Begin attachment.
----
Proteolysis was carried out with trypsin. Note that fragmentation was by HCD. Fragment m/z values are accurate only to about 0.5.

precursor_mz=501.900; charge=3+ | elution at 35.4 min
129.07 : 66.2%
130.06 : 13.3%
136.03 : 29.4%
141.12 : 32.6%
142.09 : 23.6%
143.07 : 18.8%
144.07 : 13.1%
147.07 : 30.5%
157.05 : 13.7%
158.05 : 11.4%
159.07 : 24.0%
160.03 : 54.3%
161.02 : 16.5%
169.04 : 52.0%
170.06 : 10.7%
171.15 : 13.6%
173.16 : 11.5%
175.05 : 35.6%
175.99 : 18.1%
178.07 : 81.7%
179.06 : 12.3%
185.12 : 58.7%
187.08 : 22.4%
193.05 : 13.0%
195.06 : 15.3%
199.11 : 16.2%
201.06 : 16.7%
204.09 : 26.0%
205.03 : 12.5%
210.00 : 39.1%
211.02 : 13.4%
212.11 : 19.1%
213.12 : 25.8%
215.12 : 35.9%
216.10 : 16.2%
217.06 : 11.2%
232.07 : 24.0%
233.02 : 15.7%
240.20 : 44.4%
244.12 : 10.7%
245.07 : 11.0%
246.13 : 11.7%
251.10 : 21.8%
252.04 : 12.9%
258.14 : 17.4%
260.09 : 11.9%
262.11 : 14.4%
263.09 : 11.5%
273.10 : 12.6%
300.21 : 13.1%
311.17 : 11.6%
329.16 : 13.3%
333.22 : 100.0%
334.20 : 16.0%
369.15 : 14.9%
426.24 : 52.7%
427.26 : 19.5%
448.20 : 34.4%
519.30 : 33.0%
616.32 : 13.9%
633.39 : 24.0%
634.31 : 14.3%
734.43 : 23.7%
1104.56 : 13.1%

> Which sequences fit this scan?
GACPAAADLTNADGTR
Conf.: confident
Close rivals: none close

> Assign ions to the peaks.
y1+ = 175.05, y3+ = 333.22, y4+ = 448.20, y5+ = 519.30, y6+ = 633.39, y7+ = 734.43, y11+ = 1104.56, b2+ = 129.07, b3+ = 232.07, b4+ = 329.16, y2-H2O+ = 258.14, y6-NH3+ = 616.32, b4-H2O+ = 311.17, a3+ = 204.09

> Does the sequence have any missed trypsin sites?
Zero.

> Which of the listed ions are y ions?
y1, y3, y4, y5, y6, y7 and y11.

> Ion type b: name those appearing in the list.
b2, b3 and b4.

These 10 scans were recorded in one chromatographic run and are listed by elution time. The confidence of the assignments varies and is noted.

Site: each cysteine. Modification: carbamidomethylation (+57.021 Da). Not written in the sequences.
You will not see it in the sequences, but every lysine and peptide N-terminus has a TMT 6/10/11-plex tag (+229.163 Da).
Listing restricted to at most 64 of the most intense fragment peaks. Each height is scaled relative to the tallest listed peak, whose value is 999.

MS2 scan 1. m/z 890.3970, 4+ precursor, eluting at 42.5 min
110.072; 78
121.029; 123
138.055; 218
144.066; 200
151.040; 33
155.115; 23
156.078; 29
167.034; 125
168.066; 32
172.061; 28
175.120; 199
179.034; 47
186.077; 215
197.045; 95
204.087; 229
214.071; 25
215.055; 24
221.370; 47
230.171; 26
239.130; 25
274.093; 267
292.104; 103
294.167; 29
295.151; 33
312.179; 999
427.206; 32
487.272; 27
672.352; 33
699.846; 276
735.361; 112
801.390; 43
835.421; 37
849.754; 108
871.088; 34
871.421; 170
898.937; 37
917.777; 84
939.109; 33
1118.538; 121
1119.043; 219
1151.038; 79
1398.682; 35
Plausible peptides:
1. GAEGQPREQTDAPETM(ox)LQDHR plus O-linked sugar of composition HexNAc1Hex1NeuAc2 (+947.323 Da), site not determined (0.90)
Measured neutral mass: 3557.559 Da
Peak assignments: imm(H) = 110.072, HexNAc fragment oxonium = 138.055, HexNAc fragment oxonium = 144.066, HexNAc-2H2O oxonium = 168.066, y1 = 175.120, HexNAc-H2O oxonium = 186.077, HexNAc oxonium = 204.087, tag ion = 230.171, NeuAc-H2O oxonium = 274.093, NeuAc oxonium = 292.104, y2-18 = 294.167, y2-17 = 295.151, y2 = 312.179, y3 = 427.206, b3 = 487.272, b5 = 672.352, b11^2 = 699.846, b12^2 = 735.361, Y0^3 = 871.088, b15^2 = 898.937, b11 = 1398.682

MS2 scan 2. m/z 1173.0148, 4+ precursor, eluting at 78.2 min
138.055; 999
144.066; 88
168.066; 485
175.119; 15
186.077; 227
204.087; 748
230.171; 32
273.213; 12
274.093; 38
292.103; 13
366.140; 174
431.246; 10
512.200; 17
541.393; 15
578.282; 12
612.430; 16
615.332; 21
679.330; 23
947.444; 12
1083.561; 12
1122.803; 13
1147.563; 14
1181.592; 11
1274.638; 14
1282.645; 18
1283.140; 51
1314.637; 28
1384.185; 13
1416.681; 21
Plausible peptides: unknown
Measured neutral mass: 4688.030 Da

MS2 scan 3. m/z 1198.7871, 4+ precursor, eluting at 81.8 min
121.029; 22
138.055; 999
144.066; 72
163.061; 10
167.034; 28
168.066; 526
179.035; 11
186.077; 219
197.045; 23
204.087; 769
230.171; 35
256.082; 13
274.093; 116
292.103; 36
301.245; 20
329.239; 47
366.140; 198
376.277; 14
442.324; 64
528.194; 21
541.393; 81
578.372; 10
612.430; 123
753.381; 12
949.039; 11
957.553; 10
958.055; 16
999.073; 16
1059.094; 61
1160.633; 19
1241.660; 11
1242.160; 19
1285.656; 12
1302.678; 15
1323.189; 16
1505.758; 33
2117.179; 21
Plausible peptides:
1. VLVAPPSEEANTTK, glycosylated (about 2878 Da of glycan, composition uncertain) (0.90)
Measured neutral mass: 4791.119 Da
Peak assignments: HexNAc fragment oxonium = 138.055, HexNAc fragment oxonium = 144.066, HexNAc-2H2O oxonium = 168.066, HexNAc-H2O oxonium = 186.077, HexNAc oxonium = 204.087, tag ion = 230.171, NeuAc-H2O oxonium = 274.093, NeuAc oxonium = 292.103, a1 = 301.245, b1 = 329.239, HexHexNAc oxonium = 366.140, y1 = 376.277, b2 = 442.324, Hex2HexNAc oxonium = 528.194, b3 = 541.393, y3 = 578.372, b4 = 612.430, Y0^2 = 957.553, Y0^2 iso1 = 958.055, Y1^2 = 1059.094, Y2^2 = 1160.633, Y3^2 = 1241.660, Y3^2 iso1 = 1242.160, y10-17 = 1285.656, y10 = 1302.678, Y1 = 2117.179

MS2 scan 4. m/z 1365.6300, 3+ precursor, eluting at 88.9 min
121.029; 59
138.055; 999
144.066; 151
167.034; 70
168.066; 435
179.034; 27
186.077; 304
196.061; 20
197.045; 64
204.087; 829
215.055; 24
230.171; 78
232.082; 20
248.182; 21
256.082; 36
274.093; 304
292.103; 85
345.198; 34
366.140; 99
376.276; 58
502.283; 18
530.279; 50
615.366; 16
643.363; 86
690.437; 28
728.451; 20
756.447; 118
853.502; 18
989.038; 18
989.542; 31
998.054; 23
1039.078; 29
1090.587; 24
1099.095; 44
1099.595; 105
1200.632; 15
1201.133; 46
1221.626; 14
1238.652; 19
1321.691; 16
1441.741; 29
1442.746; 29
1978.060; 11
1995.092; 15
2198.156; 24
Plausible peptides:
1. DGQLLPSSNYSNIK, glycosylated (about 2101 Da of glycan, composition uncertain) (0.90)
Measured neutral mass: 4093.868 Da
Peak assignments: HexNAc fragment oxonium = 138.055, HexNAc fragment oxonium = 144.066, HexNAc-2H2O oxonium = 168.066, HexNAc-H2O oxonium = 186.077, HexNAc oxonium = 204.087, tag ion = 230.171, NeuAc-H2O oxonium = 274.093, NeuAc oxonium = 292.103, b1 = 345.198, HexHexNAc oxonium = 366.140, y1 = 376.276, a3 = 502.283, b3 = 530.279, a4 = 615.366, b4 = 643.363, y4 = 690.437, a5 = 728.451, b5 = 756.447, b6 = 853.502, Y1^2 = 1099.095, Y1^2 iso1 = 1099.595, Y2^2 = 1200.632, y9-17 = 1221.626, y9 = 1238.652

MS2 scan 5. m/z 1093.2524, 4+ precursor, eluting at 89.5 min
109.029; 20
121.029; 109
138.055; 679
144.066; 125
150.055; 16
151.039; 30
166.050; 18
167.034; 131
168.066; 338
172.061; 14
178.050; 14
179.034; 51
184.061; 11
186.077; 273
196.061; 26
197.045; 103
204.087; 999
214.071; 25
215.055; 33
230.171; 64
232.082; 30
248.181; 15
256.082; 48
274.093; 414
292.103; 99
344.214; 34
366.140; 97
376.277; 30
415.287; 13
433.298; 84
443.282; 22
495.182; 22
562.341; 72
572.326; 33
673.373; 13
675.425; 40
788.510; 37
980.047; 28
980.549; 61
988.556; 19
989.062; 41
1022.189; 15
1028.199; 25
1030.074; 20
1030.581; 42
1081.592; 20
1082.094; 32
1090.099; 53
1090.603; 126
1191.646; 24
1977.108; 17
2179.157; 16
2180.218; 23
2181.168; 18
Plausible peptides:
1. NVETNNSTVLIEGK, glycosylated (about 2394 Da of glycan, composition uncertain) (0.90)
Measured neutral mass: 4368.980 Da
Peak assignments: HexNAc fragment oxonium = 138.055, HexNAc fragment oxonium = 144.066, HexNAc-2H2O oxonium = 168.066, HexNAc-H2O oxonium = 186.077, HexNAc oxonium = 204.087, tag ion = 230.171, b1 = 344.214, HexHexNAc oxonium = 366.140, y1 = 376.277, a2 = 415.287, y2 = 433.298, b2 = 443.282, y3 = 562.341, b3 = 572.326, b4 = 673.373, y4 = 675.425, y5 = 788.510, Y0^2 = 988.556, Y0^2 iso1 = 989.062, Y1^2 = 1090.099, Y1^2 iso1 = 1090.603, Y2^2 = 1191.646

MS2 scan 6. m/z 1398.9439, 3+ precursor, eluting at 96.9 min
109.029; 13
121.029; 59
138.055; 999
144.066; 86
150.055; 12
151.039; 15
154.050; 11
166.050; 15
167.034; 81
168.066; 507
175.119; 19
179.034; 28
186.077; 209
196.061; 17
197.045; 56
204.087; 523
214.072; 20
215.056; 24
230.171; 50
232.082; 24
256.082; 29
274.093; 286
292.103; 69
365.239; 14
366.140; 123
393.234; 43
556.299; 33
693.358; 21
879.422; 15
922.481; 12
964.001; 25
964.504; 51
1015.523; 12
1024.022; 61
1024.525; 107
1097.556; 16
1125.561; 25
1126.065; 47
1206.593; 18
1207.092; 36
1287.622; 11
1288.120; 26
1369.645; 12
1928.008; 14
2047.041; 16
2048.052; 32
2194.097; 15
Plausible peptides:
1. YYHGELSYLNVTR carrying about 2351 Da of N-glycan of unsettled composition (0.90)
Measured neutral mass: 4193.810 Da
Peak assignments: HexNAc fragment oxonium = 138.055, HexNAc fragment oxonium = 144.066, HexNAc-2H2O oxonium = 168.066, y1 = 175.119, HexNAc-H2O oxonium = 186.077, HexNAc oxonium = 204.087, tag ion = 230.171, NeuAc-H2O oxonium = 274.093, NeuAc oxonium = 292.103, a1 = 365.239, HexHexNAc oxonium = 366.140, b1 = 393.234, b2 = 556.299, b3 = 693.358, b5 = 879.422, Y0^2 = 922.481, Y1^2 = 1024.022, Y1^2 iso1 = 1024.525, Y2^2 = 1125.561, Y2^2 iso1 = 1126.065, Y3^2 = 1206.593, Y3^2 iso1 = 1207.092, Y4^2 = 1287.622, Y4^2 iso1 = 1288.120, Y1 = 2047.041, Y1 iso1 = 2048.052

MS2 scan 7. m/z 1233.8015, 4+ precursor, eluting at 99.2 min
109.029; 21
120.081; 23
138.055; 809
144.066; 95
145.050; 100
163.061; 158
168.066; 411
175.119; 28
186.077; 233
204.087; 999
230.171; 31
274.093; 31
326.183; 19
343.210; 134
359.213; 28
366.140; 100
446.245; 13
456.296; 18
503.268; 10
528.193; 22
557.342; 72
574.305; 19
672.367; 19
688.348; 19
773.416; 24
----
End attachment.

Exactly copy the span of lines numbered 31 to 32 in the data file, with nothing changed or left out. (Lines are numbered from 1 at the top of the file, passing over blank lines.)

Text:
205.03 : 12.5%
210.00 : 39.1%